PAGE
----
The Australian PICNICC study is a prospective cohort study, in which children (aged ≤18 years) with a diagnosis of cancer or leukaemia on active treatment and FN were enrolled consecutively [11]. The study was open to recruitment between November 2016 and January 2018. Recruitment took place at 8 Australian tertiary paediatric hospitals which have cancer centres, specifically within the emergency departments and wards of these hospitals. Patients were consecutively enrolled by study doctors and research nurses and multiple episodes of FN per patient were allowed. Episodes were excluded if FN treatment commenced at a non-participating site, if the patient had undergone an allogeneic hematopoietic stem cell transplant (HSCT) within the preceding three months or if the episode occurred while in receipt of concurrent intravenous or oral antibiotics (excluding antibiotic prophylaxis). The unit of analysis presented here is FN episode.

Detailed demographic, FN episode and outcome data were collected prospectively by study-site research assistants (RAs), following international consensus definitions.(12) Information on up to 4 antibiotics prescribed in the first 12 hours of each FN episode was collected, with antibiotics listed in the order they were administered. For the first antibiotic administered, dose, frequency, route and start time were also collected. For each episode, we assessed compliance with locally applicable guidelines for use of aminoglycosides Table 1. We determined whether episodes met guideline criteria for aminoglycosides and also whether an aminoglycoside was actually prescribed in the first 12 hours of FN episode.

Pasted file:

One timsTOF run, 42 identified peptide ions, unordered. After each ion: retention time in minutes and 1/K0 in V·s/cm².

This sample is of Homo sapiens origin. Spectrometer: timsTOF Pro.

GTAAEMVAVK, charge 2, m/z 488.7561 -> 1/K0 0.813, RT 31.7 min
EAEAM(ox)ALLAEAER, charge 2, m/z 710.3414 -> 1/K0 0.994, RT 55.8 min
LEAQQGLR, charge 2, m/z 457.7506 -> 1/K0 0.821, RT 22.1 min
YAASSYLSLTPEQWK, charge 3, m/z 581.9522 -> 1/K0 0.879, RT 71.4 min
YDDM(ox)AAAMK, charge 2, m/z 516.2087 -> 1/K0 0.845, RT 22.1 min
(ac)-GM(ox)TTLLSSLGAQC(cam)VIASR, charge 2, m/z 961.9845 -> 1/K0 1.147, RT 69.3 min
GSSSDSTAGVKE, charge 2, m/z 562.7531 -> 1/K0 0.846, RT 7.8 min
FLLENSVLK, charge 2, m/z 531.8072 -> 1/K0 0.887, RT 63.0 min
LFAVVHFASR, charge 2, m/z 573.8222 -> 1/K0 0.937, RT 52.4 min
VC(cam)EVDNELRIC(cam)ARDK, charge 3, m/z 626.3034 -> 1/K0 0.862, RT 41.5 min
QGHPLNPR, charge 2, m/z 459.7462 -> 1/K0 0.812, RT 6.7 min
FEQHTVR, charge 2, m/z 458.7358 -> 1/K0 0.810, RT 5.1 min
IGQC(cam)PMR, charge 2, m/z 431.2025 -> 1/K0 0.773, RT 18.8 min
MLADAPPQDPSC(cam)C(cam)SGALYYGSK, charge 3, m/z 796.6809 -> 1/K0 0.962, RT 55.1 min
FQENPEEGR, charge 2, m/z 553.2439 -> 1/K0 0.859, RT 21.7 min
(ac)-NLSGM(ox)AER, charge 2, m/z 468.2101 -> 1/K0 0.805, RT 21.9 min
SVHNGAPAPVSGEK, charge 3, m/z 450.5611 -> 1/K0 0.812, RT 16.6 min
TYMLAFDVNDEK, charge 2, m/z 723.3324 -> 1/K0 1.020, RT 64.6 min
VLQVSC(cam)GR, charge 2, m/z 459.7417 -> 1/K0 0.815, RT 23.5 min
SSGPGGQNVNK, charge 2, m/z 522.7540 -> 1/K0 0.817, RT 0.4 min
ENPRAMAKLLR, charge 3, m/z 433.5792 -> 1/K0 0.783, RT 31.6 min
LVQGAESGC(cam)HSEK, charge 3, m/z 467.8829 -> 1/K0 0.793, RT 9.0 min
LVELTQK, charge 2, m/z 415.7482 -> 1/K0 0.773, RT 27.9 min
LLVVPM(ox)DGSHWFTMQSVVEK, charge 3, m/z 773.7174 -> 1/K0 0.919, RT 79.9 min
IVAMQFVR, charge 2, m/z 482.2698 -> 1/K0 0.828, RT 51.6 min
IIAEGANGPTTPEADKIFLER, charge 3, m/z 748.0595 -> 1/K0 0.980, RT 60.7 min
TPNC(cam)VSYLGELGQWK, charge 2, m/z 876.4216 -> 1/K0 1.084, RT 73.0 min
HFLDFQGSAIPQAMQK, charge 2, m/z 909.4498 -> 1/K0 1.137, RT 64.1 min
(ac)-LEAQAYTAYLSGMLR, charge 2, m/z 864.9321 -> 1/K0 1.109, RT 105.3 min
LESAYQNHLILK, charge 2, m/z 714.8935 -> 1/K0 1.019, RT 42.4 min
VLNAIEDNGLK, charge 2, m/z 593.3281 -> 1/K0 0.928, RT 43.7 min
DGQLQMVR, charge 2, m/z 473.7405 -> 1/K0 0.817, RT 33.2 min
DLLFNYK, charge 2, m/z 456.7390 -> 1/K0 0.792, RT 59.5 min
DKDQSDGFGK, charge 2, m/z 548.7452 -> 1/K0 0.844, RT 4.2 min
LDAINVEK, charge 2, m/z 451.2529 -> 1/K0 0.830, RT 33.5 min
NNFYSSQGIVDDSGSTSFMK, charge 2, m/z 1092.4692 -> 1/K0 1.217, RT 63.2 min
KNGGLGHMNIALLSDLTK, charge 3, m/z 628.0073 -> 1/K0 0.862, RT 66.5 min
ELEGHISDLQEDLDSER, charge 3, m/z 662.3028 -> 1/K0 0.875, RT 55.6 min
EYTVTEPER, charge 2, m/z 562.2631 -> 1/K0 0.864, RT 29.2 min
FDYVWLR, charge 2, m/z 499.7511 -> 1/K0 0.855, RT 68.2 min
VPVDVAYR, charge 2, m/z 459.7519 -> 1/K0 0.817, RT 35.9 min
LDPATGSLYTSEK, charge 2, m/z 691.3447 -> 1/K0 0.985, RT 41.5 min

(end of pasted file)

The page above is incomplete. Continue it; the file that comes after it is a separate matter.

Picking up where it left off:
Table 1. Antibiotic recommendations for paediatric febrile neutropenia by site.

Aminoglycoside administration was based on hospital guidelines: dosing was according to hospital-based FN guidelines and ranged from 6–7.5 mg/kg/dose 24 hourly for gentamicin, depending on age and hospital, and 18–22.5 mg/kg/dose 24-hourly for amikacin, depending on age. Since our data include aminoglycoside prescribing in the first 12 hours of FN episode only, this is taken to represent empiric aminoglycoside usage, and is reviewed in reference to the hospital guidelines shown in Table 1. Aminoglycoside data are presented for the beginning of each FN episode and only once during each discrete episode. A FN episode was considered to be resolved when patient was afebrile for >48 hours and neutropenia recovered to absolute neutrophil count (ANC) of >500 cells/mm3. All sites recommended 48h maximum empiric use of aminoglycosides, with treatment of confirmed infection at the discretion of the treating physician. Bloodstream infections associated with these FN episodes are reported in detail elsewhere [13].